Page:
For both AR and RT, we performed an analysis of variance (ANOVA) with sex (men vs. women) as a between-subject variable and block type (social vs. random) as a within-subject variable, with age and years of education as covariates.
We evaluated whether the difference in AR and in RT between the social and random blocks – (ARSOC – ARRAN); (RTSOC – RTRAN) – was correlated with each of the 12 Achenbach Adult Self-Report Syndrome Scale subscores (Achenbach, 2009), as described above, with age, sex, years of education as covariates across all subjects and with age and years of education as covariates in men and women separately.
Imaging Protocol and Data Preprocessing
MRI was done using a customized 3 T Siemens Connectome Skyra with a standard 32-channel Siemens receiver head coil and a body transmission coil. T1-weighted high-resolution structural images were acquired using a 3D MPRAGE sequence with 0.7 mm isotropic resolution (FOV = 224 × 224 mm, matrix = 320 × 320, 256 sagittal slices, TR = 2400 ms, TE = 2.14 ms, TI = 1000 ms, FA = 8°) and used to register functional MRI data to a standard brain space. FMRI data were collected using gradient-echo echo-planar imaging (EPI) with 2.0 mm isotropic resolution (FOV = 208 × 180 mm, matrix = 104 × 90, 72 slices, TR = 720 ms, TE = 33.1 ms, FA = 52°, multi-band factor = 8, 274 frames, ∼ 3 m and 27 s/run).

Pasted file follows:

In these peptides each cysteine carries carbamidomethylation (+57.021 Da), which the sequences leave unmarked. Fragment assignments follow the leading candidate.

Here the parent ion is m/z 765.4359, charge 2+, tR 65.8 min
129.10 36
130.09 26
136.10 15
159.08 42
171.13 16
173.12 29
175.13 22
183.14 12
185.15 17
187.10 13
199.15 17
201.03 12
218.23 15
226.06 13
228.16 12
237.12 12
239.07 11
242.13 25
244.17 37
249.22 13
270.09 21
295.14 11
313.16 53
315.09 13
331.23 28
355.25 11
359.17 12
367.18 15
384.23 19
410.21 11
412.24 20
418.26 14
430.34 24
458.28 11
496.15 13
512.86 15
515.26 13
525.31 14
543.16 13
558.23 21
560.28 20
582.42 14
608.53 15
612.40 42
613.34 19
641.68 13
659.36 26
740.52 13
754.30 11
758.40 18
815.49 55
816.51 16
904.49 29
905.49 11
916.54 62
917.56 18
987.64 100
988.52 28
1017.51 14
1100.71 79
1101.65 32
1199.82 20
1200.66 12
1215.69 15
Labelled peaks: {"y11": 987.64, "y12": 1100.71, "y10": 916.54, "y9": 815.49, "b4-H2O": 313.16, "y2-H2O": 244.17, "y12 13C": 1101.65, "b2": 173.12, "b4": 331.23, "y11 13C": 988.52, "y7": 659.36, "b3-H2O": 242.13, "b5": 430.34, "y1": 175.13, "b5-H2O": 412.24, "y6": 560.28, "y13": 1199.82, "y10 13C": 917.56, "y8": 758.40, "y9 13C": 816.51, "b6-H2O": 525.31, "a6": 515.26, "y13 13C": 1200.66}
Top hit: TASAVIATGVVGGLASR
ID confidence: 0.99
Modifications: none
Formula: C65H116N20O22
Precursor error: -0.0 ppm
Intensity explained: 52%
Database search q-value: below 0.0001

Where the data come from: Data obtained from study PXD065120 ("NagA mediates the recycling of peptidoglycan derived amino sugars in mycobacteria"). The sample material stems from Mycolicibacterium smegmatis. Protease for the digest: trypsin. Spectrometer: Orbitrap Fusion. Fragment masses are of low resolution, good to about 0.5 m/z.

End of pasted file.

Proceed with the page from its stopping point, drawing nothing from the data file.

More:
Imaging data were analyzed with Statistical Parametric Mapping (SPM8, Welcome Department of Imaging Neuroscience, University College London, United Kingdom), following our published routines (Wang et al., 2019; Zhang et al., 2019; Zhornitsky et al., 2019b). Images of each individual subject were first realigned (motion corrected). A mean functional image volume was constructed for each subject per run from the realigned image volumes. These mean images were co-registered with the high-resolution structural MPRAGE image and then segmented for normalization with affine registration followed by non-linear transformation. The normalization parameters determined for the structural volume were then applied to the corresponding functional image volumes for each subject. Finally, the images were smoothed with a Gaussian kernel of 4 mm at Full Width at Half Maximum.
Imaging Data Modeling and Statistics
We modeled the BOLD signals to identify regional brain responses to social vs. random block through the contrast [social - random]. A statistical analytical block design was constructed for each individual subject, using a general linear model (GLM) with block onsets of social or random blocks convolved with a canonical hemodynamic response function. Realignment parameters in all six dimensions were entered in the model as covariates. Serial autocorrelation caused by aliased cardiovascular and respiratory effects was corrected by a first-degree autoregressive model. The GLM estimated the component of variance that could be explained by each of the regressors.